Saint Barbara, also known as the Great Martyr Barbara, was an early Christian Greek martyr born mid-third century in Heliopolis, Phoenicia.
Barbara was the daughter to a rich pagan named Dioscorus. After the death of Barbara’s mother, Dioscorus dedicated his life to his only daughter.
Barbara was known for being extremely beautiful. As a way of “protecting” her, Dioscorus shielded her from the world by locker her high up within a tower. He allowed only her pagan teachers to see her.
Barbara spent her days gazing upon the hills and admiring all of God’s creations. She often pondered about the “First Cause and Creator of so harmonious and splendid a world.” She soon realized the idols her father and teachers worshiped were not of God’s creation.
Barbara secretly became a Christian and dedicated her life to knowing the true God and making Him known to others. She offered herself completely to the Lord, choosing a life of consecrated virginity.
As Barbara grew older, her father, Dioscorus began presenting men to her for marriage. She refused them all and warned her father that his persistence could forever damage their relationship.
Dioscorus allowed for Barbara to leave her tower, hoping some freedom would change her attitude. Barbara used this opportunity to meet other Christians. They taught her about the Lord Jesus, the Holy Trinity and the Church. A priest from Alexandria, disguised as a merchant, baptized Barbara into Christ and His Church.
While Barbara was out exploring the world, her father had a private bath-house built for her. The original architectural plans were for two windows to be built, but, while her father was away, Barbara advised the workers to make a third window ? creating a Trinity of light.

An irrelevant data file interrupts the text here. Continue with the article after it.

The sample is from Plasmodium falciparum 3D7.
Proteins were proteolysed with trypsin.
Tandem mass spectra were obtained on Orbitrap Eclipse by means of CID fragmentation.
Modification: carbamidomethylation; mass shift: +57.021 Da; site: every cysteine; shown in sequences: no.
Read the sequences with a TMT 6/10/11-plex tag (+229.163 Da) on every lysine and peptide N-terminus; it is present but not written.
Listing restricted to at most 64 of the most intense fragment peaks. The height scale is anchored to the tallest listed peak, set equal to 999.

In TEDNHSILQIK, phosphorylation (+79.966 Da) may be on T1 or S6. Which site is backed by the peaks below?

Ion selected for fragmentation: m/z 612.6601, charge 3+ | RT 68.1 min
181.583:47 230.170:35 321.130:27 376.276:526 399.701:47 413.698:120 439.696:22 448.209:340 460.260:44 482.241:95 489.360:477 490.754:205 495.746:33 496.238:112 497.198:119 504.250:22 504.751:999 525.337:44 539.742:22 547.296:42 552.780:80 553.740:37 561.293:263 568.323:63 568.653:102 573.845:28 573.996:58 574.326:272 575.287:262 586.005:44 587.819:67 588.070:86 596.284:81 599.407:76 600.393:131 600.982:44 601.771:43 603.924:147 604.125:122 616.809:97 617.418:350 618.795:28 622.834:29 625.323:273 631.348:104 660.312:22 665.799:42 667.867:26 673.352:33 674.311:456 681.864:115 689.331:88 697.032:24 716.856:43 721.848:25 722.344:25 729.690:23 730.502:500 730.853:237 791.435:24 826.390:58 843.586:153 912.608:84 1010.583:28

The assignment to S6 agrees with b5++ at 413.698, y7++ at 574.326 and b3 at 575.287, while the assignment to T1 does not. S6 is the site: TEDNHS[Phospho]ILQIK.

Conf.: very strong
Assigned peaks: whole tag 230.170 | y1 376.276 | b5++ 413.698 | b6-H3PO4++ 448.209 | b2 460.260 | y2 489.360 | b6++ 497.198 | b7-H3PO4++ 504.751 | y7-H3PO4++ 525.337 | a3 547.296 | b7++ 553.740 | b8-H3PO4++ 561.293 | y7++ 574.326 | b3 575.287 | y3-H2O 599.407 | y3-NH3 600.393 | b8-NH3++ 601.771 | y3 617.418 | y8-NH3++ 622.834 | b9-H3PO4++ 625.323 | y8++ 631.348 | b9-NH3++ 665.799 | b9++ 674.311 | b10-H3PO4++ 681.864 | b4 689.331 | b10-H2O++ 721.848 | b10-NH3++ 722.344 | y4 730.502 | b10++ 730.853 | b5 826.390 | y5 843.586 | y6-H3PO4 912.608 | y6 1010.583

Barbara’s bathhouse became a place full of healing power and many miracles occurred there. St. Simeon Metaphrastes even compared it to the stream of Jordan.
After Dioscorus returned, Barbara informed him she had become a Christian and would no longer worship his idols. Full of rage, her father grabbed his sword and went to strike her. Before he could do so, Barbara ran off.
Her father chased after her, but was abruptly stopped when a hill blocked his way. The hill opened and hid Barbara within a crevice. Dioscorus searched and searched for his daughter, but could not find her.
Dioscorus came across two shepherds and asked them if they had seen her. The first denied, but the second betrayed Barbara. Some legends indicate that he was turned to stone and his flock was turned into locusts.
Her father Dioscorus beat his daughter, locked her up and starved her. He then handed her over to Martianus, the prefect of the city. Together, they continued to beat and torture her, but Barbara never renounced her Christian faith. She prayed to Jesus and he appeared to heal her wounds. This only made Martianus try harder to get her to renounce the Lord and her Christian faith. She refused and her Lord gave her strength to stand firm.
Barbara, along with another virtuous Christian woman named Juliana, were injured with rakes and hooks and led naked throughout the city.
After Barbara prayed, an angel came and covered the pair with a robe and torches used to burn Barbara went out when they came near her.
Finally, Barbara was condemned to death by beheading by her father. Her martyrdom took place on December 4th.
Seen as a punishment for their actions, Dioscorus and Martianus were both killed after being struck by lightning.
In the 6th century relics of St. Barbara were taken to Constantinople. Six hundred years later, they were taken to Kiev by the daughter of the Byzantine Emperor Alexius Comnenos. Today, they rest at the St. Vladimir cathedral in Kiev.
Doubt and questions surrounding the history of St. Barbara caused her to be removed from the General Roman Calendar, but not from the Catholic Church’s list of saints.